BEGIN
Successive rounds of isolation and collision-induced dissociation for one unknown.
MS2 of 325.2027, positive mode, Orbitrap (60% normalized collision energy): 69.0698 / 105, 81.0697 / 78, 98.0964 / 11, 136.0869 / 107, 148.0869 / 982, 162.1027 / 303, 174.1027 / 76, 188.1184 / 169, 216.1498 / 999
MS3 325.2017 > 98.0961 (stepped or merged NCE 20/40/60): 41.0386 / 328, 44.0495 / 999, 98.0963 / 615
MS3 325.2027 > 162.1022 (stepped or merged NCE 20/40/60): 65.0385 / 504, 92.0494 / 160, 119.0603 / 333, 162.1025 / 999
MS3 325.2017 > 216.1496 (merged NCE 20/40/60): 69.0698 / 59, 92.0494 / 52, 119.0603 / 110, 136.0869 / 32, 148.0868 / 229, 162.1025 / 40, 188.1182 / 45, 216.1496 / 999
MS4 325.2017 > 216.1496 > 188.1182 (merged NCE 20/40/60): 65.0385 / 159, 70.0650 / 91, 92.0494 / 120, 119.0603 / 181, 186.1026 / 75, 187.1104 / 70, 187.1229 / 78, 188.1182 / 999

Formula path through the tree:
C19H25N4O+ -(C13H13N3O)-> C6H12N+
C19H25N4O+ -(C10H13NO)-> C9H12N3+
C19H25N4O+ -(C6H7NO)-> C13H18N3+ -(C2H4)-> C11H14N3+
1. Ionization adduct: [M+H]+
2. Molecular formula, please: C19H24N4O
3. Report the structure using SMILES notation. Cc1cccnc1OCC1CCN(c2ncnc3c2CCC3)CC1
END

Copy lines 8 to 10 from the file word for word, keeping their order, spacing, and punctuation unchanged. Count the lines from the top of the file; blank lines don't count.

C19H25N4O+ -(C13H13N3O)-> C6H12N+
C19H25N4O+ -(C10H13NO)-> C9H12N3+
C19H25N4O+ -(C6H7NO)-> C13H18N3+ -(C2H4)-> C11H14N3+